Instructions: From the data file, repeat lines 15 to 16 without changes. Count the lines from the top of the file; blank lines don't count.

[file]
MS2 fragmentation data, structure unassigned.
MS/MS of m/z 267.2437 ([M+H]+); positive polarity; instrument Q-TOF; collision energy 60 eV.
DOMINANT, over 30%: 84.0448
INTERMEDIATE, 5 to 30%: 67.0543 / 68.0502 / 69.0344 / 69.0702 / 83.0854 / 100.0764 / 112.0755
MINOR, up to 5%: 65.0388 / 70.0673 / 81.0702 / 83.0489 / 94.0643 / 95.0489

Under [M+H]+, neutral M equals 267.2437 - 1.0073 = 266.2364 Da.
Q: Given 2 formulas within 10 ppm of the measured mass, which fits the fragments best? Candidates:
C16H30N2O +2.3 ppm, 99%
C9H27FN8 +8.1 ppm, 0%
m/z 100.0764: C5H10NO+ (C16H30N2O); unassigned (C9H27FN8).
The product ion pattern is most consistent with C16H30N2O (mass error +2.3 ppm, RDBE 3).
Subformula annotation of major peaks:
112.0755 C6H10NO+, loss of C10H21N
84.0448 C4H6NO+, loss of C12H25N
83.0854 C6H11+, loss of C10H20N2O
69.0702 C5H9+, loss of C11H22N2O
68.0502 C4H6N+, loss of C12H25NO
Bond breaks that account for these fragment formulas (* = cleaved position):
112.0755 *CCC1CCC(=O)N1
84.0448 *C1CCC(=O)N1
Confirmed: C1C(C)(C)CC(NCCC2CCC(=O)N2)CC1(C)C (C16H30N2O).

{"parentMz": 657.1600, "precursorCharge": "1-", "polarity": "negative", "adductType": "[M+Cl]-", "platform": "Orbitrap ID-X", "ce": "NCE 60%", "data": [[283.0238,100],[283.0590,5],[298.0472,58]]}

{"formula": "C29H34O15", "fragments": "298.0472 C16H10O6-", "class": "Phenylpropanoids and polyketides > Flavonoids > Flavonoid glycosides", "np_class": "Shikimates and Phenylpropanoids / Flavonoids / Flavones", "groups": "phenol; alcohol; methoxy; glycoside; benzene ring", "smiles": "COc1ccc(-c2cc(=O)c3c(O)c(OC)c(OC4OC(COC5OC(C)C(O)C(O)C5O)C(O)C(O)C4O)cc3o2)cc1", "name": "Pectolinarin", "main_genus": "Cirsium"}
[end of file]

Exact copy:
83.0854 C6H11+, loss of C10H20N2O
69.0702 C5H9+, loss of C11H22N2O